“Our weekly allotment workshops help people to spend more time outdoors in nature, learning about the importance of sustainability and environmental responsibility, gaining confidence and communication skills.  The allotment programme is open for all and gives residents and groups an improved sense of community, whilst supporting their mental health by being in nature.

“Our project educates local people about the benefits of healthy living, healthy eating and the positive impact to the environment when we work in collaboration with each other and nature. The scheme also directly contributes to community health and well-being, with organic food grown on site. Any excess produce is donated to the local food bank, spreading the benefit of the project even further within the community.”

Market Field Farm

Market Field Farm near Colchester, whilst not an allotment, is establishing a project on a five-and-a-half-acre site to give young people with disabilities the chance to develop skills and receive training in a real working environment and create paid employment as well as volunteering opportunities.

It is an innovative project that has received support from ECF with a grant of £5,471 given from the Alan and Fay Cherry Fund and Austin Hicks Charitable Fund.  The project is being developed by Market Field School which is based in Elmstead Market and helps young people with special educational needs and learning difficulties gain valuable skills experience so they can secure paid employment in the future.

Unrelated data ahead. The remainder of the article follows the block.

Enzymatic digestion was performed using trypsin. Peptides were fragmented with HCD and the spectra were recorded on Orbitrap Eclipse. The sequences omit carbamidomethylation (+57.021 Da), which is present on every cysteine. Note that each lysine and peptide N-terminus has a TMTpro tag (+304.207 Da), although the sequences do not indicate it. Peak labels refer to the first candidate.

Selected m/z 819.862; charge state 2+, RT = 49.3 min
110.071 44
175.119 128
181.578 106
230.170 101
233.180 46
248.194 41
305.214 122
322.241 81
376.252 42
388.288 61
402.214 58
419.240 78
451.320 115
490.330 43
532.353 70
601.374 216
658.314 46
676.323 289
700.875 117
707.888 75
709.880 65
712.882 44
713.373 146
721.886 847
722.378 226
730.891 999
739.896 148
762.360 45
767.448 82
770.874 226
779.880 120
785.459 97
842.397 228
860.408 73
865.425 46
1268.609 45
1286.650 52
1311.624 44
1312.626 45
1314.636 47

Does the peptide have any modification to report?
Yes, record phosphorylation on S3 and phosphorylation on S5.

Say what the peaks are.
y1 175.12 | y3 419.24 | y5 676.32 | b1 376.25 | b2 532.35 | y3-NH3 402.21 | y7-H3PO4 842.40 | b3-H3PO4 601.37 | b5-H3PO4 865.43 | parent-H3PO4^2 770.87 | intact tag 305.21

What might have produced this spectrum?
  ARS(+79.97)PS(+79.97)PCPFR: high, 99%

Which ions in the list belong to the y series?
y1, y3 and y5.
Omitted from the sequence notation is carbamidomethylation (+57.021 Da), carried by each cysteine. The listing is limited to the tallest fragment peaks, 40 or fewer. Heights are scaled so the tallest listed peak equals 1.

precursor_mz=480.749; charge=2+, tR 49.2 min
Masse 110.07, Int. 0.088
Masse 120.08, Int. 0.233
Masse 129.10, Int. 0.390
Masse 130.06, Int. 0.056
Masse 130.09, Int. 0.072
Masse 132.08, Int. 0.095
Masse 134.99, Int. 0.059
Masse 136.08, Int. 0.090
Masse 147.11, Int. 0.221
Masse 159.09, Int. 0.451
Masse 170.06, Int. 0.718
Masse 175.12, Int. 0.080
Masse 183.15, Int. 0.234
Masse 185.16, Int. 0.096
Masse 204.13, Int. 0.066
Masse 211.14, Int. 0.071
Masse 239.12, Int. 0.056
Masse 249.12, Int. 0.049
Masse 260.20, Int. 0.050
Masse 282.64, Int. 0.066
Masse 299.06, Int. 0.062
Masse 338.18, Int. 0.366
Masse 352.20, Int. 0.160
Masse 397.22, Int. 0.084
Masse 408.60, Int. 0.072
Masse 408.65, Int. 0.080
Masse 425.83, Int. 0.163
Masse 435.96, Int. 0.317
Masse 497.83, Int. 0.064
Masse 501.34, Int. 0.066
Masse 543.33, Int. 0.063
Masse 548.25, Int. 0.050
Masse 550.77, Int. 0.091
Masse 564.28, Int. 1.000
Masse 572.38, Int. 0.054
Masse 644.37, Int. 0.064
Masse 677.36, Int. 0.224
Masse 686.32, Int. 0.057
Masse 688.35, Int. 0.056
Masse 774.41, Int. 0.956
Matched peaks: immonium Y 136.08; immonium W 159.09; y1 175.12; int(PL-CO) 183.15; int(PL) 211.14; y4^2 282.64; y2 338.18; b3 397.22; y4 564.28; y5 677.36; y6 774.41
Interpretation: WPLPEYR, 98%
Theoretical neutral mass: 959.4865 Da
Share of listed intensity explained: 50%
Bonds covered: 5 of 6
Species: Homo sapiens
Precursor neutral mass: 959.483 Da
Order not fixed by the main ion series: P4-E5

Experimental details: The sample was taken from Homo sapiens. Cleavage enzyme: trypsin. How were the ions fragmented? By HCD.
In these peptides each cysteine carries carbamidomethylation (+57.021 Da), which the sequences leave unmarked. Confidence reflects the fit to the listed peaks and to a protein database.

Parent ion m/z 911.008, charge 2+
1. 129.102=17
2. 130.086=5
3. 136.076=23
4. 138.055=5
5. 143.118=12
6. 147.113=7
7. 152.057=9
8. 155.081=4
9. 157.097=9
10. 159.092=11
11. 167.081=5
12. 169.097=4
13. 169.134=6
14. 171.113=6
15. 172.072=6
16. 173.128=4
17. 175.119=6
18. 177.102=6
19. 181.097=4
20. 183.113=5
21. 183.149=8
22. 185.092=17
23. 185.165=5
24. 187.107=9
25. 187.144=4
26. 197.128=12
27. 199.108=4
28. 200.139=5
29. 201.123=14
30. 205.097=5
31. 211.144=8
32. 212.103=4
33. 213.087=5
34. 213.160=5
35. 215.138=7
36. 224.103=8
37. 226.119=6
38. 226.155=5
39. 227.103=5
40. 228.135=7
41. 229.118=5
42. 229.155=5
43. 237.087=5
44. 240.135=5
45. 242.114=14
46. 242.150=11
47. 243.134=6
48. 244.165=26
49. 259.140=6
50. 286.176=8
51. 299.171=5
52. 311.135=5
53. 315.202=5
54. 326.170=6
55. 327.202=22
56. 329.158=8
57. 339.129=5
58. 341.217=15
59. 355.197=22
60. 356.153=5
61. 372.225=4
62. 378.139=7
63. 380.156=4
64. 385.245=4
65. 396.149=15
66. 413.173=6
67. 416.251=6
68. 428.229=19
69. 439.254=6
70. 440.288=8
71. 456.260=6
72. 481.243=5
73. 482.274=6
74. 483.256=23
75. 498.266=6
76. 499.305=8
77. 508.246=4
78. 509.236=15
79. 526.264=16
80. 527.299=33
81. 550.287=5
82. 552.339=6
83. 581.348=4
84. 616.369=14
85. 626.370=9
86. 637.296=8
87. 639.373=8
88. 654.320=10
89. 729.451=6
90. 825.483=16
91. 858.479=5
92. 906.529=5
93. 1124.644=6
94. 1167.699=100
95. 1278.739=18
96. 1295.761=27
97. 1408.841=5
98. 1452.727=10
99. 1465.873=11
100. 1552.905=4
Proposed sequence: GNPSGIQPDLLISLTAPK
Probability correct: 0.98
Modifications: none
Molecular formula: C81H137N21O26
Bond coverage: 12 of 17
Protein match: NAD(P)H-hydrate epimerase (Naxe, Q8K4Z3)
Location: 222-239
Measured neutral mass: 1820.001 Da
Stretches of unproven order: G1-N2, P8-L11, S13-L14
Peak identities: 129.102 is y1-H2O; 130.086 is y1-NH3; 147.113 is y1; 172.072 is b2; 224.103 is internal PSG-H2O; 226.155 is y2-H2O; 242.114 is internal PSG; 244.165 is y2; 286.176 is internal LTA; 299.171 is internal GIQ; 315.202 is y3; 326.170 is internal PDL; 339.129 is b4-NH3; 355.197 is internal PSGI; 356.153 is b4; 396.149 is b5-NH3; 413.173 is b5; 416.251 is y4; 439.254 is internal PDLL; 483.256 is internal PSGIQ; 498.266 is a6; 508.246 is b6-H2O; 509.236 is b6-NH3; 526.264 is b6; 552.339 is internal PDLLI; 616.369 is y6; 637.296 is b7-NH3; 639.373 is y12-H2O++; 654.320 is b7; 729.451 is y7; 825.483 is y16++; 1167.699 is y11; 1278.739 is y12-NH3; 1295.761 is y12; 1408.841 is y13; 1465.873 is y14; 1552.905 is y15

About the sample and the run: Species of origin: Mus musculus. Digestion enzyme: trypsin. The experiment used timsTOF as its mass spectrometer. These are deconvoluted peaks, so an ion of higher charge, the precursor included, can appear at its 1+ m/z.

Whilst the creation of the farm takes shape, the organisation provides a conservation enterprise, Market Field Grows (MFG), which collaborates with the Tree Council, Colchester City Council, Essex County Council and the Big Green Internet to provide teams dedicated to planting trees on a massive scale across north east Essex.  They also work with local farmers on rewilding projects, which focus on encouraging a diverse range of wildlife.